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By Julian Peeples

As the teacher shortage impacts schools throughout California and across the United States, the results of a new CTA/UCLA survey show that better pay and working conditions are key to preventing educators from leaving the profession.

To identify the driving factors contributing to California’s teacher shortages and to better understand the racialized experiences of educators of color, CTA partnered with UCLA’s Center for the Transformation of Schools and Hart Research Associates this summer to conduct a comprehensive statewide survey of 4,600 California teachers. “Voices from the Classroom: Teaching in the Golden State” includes a quantitative survey of current teachers as well as in-depth interviews with former and aspiring educators.

The survey found that four in 10 current teachers have explored leaving the classroom either to continue within education or to switch occupations entirely. One in five current teachers say they will likely leave the profession in the next three years – with educators aged 55 and older the most likely to leave along with more than a third of younger teachers.

“California ranks at the top of the list of teacher shortages nationwide. Some estimates have the teacher shortage this year at 50,000 educators,” CTA President E. Toby Boyd said during a press event today announcing the results. “This is a crisis, and we need to come together to address it at all levels of our system, from the Legislature to the classroom.”

The top reason current teachers say they are considering leaving: Burnout from stress, with political attacks on teachers the next highest factor. Educators said workload, low pay, student apathy and behavioral issues, and lack of district support contributed to their high stress levels. Most former teachers said there was no single reason they left the profession – it was a gradual compounding of all the issues.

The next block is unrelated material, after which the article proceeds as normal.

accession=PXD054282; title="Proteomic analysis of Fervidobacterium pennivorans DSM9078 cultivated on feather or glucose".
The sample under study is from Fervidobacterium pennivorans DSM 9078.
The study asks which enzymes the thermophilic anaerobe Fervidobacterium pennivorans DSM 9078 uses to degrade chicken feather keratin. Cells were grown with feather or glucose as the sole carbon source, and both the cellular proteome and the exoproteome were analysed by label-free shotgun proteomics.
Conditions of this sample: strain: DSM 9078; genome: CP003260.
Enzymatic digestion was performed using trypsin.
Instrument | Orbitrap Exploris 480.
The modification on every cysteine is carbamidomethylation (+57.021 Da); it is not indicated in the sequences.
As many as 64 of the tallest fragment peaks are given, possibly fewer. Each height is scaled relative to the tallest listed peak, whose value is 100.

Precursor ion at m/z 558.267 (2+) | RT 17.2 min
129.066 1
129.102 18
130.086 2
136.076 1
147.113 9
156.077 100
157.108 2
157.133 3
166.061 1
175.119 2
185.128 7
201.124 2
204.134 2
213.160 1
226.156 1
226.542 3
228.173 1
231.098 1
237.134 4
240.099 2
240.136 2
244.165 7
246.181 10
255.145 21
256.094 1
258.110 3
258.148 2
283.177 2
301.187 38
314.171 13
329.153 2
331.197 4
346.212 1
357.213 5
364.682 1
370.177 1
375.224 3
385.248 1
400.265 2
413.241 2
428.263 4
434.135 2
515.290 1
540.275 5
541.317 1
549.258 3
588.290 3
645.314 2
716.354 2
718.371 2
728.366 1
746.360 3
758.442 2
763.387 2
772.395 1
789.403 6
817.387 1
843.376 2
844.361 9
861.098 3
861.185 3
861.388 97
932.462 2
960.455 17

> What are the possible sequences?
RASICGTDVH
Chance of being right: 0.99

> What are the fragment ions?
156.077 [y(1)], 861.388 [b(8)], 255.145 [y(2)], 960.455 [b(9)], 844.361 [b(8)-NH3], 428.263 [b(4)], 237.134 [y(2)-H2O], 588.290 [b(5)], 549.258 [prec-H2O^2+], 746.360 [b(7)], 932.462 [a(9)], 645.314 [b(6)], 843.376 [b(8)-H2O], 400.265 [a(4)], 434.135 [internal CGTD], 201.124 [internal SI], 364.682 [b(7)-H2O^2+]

“Given these findings, it’s critical for the state and all of us to explore and embrace the many solutions suggested in this research,” said CTA Secretary-Treasurer Leslie Littman. “If we want to attract and keep people in the teaching profession, we need to ensure they are appreciated and respected for the important work they do every day.”

Educators overwhelmingly pointed to better pay as the number one priority – the survey report suggests state and local officials should focus on the top four results to help attract and retain teachers. Former teachers underscored that compensation is too low for educators to afford the high cost of living in California, which many aspiring educators also noted as a concern as they consider a future in the profession.

While most educators agreed their primary motivations for entering teaching and staying in the profession are to help students and make a positive difference in our world, they most commonly and acutely reported feeling exhausted and stressed. Additionally, a majority of current educators expressed low levels of satisfaction with key aspects of their job.